Would Australia’s asylum seeker policy stop boats to Europe?

Survival capsule used by Australia to return asylum seekers from Pakistan, Iran and Afghanistan to Indonesia. Himawan Nugraha/EPA

Much of the world has been stunned by the huge increase of migrant deaths in in the Mediterranean this year, increasing the number of deaths at sea by a factor of 30 compared to the same time last year. Almost all the deaths have occurred in the perilous central Mediterranean crossing, from Libya to Italy.

The flows of migrants across the Mediterranean are unlikely to stop – Italian authorities estimate that up to 200,000 migrants in Libya are waiting to cross, following 170,000 refugees and migrants who arrived in Italy last year. These flows reflect a significant increase in the number of refugees and internally displaced people across the world, with a total estimate of 51.2m people.

The latest sinking has triggered some action in the European Union, which has unveiled a new ten-point action plan. The plan includes both deterrent mechanisms, such as efforts to capture and destroy vessels being used by smugglers and a rapid return system, but also an expansion of search-and-rescue programs and a proposed new voluntary resettlement scheme, though it is reported that this may only provide 5,000 spaces.

But some EU critics called for much tougher action to deter asylum seekers from making the risky journey. In a column published in the UK’s Sun newspaper just hours before the sinking, Katie Hopkins declared:

It’s time to get Australian. Bring on the gunships, force migrants back to their shores and burn the boats.

Since then, Australia’s prime minister, Tony Abbott, has also suggested that Europe adopt a tougher approach, saying

The only way you can stop the deaths is to stop the people smuggling trade. The only way you can stop the deaths is in fact to stop the boats … That’s why it is so urgent that the countries of Europe adopt very strong policies that will end the people smuggling trade across the Mediterranean.

So what would it mean if the EU did “get Australian” in its approach to asylum seekers? And could Australia’s current policy be used as a global solution, or at least one for asylum seekers trying to cross the Mediterranean?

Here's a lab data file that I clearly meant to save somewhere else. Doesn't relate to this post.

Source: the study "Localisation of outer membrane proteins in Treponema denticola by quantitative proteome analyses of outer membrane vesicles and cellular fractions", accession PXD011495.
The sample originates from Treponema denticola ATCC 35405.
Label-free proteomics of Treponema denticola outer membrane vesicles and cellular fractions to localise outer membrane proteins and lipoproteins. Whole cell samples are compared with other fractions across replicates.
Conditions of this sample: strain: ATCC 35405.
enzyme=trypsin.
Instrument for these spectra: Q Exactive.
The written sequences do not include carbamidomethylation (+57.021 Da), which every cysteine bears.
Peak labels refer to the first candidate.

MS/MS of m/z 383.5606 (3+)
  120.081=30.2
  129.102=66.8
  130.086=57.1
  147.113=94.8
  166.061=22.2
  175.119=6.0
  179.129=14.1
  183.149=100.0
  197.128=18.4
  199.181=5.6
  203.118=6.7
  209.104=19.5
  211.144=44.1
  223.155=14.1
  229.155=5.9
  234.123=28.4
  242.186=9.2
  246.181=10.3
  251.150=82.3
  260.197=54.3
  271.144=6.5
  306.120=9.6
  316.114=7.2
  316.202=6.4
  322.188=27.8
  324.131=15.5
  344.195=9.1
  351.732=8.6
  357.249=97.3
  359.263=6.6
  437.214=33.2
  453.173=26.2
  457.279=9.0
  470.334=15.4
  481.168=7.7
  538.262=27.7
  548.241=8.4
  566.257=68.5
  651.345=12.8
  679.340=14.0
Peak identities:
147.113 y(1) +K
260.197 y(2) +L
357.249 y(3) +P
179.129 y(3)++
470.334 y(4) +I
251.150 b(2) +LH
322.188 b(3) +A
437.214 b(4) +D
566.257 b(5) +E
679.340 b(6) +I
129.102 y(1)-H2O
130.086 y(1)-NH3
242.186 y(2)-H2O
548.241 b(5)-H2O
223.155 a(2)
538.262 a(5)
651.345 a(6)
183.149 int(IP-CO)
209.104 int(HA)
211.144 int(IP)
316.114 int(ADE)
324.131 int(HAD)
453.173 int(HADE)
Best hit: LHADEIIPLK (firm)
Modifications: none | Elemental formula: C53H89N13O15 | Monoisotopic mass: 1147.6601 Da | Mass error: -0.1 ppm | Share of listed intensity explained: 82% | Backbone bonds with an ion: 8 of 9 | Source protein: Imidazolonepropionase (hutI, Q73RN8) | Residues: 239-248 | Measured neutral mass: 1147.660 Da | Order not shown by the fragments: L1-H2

The Australian solution

There were dramatic changes in Australia’s immigration policy in 2013, in the final months of the Labor government, led by Kevin Rudd, which have been followed up and taken further by the current Liberal National coalition government, led by Tony Abbott.

In 2013, with bi-partisan support of those two major parties, mainland Australia was legally “excised” from the migration zone. It was done so that anyone arriving without a visa by boat would not be processed in Australia.

All people who seek to enter Australia by sea, under the Asylum Legacy Act, are no longer entitled to enter or stay in Australia while their refugee claims are processed. Instead, they can be transported to detention facilities in Papua New Guinea or Nauru. Alternatively, under a recent agreement, they can also agree to move to Cambodia.

Australia’s immigration minister, Peter Dutton, says Cambodia offers refugees a ‘wealth of opportunities’

Beyond this, the Abbott government has also returned some boats to Indonesia without processing asylum seeker claims and, in two instances, to Sri Lanka following a very brief teleconference interview with the asylum seekers on board. That process was widely condemned by human rights advocates given ongoing human rights abuses in Sri Lanka.

That shift in policy under successive Labor and now the Liberal National governments in Australia has been chiefly designed as a deterrent: or, to use Tony Abbott’s slogan, to “stop the boats”. So has it worked?